David Gross
Institute for Theoretical Physics,
University of California,
Santa Barbara, U.S.A.
Towards a Theory of Everything
I shall review the current state of String Theory, an ambitious
attempt to construct a unified theory of matter and gravity. I shall
discuss the reasons why we have been led to this theory, the marvelous
structures that it has revealed and speculate on its future prospects.


About the speaker:
Professor David Gross is one of the chief architects of the fundamental
theory of the strong force. This theory provides the basis for
understanding the properties of strongly interacting particles and all
of nuclear physics. He is also one of the discoverers of the
"heterotic string theory", which has the potential to incorporate all
observed elementary particles and their interactions in a unified
framework. He is the Director of the Institute for Theoretical
Physics at Santa Barbara, and a recipient of the Oscar Klein Medal
and the Dirac Medal.


Edward
Witten
California Institute of Technology,
Pasadena, USA
and
Institute for Advanced Study,
Princeton, USA
Quest For Unification
The problem of quark confinement is the question of explaining
why we never see an isolated quark, given that protons and neutrons
are made of quarks. In recent years, this problem has been linked in
unexpected ways with the quantum mechanics of black holes.


About the speaker:
Professor Edward Witten
is the torchbearer of string theory. He has made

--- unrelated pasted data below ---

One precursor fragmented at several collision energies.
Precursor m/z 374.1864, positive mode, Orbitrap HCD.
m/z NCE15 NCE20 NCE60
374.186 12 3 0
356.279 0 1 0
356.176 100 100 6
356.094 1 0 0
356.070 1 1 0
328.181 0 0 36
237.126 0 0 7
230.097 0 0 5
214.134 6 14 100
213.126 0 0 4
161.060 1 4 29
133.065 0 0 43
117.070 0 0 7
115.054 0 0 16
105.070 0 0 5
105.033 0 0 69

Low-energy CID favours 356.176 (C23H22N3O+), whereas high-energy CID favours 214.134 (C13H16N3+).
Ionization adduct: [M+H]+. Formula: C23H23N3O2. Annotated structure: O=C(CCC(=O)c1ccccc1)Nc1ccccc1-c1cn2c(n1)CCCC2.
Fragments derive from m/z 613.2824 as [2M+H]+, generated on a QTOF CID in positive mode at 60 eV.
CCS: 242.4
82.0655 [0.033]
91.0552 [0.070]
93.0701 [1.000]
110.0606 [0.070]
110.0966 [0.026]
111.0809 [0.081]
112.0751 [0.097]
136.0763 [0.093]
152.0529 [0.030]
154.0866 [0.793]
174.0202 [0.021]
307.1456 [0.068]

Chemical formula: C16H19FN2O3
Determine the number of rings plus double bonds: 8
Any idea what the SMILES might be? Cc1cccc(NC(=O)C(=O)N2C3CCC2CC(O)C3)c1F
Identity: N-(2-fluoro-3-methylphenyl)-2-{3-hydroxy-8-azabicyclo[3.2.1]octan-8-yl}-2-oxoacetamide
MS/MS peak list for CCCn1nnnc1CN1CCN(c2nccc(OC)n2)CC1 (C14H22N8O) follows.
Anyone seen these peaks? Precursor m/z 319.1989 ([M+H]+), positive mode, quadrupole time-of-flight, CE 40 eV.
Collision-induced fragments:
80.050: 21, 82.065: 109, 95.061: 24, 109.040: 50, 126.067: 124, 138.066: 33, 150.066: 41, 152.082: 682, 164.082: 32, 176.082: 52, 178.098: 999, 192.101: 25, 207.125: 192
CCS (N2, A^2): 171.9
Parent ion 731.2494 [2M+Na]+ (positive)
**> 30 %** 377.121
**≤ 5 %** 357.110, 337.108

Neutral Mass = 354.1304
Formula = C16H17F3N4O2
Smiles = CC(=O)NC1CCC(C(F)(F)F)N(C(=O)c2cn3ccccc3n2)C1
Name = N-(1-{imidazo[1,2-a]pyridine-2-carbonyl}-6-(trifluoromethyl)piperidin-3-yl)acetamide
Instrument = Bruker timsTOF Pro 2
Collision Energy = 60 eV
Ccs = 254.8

pioneering contributions to almost all the dominant themes in the
subject over the past two decades, including supersymmetry, string
compactifications and duality. In his quest to discover the principles
of string theory, he developed deep and beautiful connections between
quantum field theory, string theory and pure mathematics. He is a
recipient of the Fields Medal for mathematics and the Dirac Medal.


Stephen Hawking
Department of Applied Mathematics and Theoretical Physics,
Cambridge University, UK
The Universe in a Nutshell
Hamlet said, "I could be bounded in a nutshell and count myself King of
infinite space". But is the universe actually infinite? In this lecture
Professor Hawking explains the developments in cosmology that have
contributed to the way we view the universe today. From Hubble to Einstein
and Penrose to Feynman, Professor Hawking describes these scientists' ideas
and makes some predictions of his own about the fate of the universe and
how near we are to understanding it.


About the speaker:
Professor Stephen Hawking is one of the preeminent physicists working on
quantum gravity and cosmology. His work bears upon fundamental
questions about the structure of spacetime and the origin and the
fate of our universe. His discovery of quantum radiation from black
holes established a profound connection between the geometry of
spacetime, quantum mechanics, and thermodynamics. He is currently
Lucasian Professor of Mathematics, a chair that was previously held by
Newton and Dirac.